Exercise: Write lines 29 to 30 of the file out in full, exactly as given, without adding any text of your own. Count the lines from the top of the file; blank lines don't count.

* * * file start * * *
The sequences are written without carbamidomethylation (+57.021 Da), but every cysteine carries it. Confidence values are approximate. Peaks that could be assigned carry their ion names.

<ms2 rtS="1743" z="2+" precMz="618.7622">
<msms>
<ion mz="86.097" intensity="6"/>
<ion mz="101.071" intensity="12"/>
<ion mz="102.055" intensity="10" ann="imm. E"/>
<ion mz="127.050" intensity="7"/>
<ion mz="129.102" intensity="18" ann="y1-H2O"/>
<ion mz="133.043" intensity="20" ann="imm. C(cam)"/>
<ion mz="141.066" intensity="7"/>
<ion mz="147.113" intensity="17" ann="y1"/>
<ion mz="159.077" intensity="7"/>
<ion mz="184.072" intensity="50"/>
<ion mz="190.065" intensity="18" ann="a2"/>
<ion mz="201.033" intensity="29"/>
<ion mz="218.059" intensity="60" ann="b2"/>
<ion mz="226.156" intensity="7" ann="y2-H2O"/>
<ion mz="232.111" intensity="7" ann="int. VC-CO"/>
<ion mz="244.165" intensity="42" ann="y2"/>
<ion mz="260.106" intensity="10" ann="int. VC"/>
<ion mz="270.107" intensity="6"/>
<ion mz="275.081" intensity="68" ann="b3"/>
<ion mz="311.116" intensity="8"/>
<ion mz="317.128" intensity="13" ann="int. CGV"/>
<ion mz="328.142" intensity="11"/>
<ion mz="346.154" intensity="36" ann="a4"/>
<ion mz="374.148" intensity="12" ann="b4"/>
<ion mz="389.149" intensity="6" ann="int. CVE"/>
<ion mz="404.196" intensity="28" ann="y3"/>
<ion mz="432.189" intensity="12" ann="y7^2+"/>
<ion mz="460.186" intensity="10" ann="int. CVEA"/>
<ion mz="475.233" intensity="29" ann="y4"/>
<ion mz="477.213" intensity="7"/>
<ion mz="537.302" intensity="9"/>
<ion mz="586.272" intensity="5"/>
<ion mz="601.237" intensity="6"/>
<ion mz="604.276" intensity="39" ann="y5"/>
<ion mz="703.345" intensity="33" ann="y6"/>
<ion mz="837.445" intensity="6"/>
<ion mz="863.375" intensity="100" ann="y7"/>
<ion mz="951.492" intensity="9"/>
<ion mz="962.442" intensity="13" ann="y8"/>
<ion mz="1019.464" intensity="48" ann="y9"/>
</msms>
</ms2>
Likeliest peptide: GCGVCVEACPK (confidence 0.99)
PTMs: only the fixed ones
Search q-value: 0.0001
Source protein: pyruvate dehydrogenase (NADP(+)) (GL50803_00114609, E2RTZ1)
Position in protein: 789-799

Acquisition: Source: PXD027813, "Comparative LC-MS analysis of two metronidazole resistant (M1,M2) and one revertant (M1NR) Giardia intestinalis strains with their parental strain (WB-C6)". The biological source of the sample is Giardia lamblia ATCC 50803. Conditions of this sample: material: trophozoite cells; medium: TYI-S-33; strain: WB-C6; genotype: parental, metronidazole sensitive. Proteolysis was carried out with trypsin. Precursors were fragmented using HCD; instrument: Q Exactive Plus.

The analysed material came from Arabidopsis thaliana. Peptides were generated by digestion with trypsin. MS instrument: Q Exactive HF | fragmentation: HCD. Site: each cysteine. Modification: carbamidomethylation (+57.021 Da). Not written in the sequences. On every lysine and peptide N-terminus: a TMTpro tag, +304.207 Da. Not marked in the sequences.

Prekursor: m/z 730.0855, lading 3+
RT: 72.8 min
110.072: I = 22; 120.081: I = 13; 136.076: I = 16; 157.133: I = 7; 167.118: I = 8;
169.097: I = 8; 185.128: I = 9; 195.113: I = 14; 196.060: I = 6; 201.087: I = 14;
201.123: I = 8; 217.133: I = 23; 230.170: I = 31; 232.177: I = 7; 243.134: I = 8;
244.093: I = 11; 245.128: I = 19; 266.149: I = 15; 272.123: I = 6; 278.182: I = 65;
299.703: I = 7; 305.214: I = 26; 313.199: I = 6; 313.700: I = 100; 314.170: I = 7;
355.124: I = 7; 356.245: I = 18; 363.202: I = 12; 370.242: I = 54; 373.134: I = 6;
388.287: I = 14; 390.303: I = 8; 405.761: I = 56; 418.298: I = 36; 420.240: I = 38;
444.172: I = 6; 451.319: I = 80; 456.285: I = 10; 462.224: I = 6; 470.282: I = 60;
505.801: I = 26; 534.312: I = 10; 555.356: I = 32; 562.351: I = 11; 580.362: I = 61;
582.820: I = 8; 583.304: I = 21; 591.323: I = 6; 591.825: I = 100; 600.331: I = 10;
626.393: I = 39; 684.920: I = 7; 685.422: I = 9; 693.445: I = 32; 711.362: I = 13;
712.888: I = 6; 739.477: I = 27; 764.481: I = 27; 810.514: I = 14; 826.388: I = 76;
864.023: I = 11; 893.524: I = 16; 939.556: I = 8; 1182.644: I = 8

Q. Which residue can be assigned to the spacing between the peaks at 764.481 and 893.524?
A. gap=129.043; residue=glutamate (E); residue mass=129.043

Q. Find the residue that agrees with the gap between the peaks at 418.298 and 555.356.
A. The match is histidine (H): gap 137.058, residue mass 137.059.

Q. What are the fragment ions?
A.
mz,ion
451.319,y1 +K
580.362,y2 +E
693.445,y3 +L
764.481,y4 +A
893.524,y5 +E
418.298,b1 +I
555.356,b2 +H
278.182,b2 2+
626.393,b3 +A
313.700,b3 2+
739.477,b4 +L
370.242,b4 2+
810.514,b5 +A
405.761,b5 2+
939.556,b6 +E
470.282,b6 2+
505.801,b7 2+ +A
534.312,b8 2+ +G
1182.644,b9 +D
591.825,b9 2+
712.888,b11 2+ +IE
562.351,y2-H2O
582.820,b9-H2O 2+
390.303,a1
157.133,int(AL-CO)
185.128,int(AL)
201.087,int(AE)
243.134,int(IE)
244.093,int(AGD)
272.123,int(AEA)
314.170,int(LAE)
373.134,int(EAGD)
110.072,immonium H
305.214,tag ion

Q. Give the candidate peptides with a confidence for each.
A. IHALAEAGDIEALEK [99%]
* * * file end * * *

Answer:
<ion mz="404.196" intensity="28" ann="y3"/>
<ion mz="432.189" intensity="12" ann="y7^2+"/>